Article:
Canines and childhood cancer study hopes to quantify the value of AAT
“Therapy dogs” are becoming part of the American lexicon. But despite their growing popularity, and the emergence of animal assisted therapy (AAT) as a bona-fide field of study and intervention, to-date, few studies have quantified AAT’s value.
The American Humane Association (AHA) hopes to change that.
AHA has begun a rigorous process to study the psychological and physical effects of canines on children with cancer and their families. It is also studying the impact of those visits on the dogs themselves.
“In talking with different hospitals, I’ve noticed the varied perspectives about AAT, including who should have access to it, when, how, and more,” Amy McCullough, PhD and National Director, Humane Research and Therapy, at AHA told NEWStat.
“Our hope, with this clinical study, is to empirically prove how beneficial AAT is to cancer patients and their families, so that more hospitals will want to include AAT in their treatment plans.”
The clinical trial, which began mid-2014 with rolling start dates, has enrolled 56 participants to-date. The study will conclude at the end of 2015, and findings will be published 2016.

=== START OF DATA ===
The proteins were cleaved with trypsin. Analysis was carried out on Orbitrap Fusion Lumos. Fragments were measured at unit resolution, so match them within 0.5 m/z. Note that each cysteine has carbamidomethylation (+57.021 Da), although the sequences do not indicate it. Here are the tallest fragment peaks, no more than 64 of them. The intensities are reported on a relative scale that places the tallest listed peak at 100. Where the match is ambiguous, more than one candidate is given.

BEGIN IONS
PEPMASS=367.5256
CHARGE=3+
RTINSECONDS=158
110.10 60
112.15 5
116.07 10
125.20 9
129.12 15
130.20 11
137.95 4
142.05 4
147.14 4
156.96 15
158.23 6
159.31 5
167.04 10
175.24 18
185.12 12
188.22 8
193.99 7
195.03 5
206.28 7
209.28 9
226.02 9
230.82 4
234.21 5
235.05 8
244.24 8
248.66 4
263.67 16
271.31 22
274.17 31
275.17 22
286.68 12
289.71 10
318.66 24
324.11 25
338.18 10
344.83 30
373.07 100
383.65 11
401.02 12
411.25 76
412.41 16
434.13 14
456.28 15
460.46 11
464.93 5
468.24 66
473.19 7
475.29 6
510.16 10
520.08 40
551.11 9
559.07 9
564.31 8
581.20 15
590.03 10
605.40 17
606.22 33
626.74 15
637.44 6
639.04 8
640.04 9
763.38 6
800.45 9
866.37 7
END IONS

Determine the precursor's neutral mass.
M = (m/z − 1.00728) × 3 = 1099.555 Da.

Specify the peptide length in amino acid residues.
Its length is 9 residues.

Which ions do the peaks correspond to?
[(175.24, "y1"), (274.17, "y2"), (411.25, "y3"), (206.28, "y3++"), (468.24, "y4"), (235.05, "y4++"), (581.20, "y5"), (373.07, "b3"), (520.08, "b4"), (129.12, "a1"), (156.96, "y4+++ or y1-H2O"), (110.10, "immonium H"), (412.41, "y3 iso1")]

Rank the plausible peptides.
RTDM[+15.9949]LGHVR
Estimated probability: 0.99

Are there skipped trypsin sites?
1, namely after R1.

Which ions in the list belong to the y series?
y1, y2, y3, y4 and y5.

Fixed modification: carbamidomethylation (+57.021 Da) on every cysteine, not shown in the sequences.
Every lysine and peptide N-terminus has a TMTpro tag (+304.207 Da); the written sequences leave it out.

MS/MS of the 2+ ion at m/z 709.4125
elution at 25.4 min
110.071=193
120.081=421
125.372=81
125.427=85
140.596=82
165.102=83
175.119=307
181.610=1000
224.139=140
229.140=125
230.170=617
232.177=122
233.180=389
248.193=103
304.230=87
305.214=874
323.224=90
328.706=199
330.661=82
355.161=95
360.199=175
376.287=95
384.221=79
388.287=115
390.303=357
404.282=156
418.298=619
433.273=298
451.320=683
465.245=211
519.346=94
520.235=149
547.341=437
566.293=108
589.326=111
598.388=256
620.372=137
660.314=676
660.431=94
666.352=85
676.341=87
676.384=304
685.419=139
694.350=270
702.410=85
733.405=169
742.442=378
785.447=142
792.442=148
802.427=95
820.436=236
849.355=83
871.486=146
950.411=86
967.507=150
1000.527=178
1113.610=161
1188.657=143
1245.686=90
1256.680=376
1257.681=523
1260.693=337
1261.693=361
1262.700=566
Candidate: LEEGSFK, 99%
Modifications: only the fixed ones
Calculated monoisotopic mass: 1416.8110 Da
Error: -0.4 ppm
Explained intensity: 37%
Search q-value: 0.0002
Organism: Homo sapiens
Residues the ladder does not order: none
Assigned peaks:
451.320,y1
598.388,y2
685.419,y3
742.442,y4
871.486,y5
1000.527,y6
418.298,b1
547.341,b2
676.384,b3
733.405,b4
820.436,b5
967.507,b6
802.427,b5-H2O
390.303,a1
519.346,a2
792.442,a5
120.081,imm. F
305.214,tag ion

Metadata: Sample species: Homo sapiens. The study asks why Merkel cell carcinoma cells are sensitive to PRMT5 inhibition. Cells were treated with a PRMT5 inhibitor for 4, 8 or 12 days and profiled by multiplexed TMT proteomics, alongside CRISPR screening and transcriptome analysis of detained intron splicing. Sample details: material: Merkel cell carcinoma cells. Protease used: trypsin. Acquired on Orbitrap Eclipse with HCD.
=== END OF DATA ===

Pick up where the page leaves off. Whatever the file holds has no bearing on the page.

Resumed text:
The study is being conducted at five hospitals across the United States. It is testing three populations both physiologically and psychologically in varying degrees: the children, the families, and the dogs involved in the interactions.
Children are being monitored for blood pressure, pulse, and psychological and health-related quality of life issues. Their families are being monitored psychologically.
The dogs involved in the interactions are being monitored both physiologically via cortisol levels, and behaviorally, via videotaped sessions that are analyzed.
The dogs’ handlers are also assessing the canines using the Canine Behavioral Assessment and Research Questionnaire (C-BARQ) developed by the University of Pennsylvania to assess canine temperament and behavior. (It is available free of charge to dog owners and professionals.)
“It’s too early to predict the outcome,” McCullough said. “But we have tested 250 cortisol levels on dogs and so far, the results are positive. We aren’t seeing any significant changes in those levels before and after the interactions.”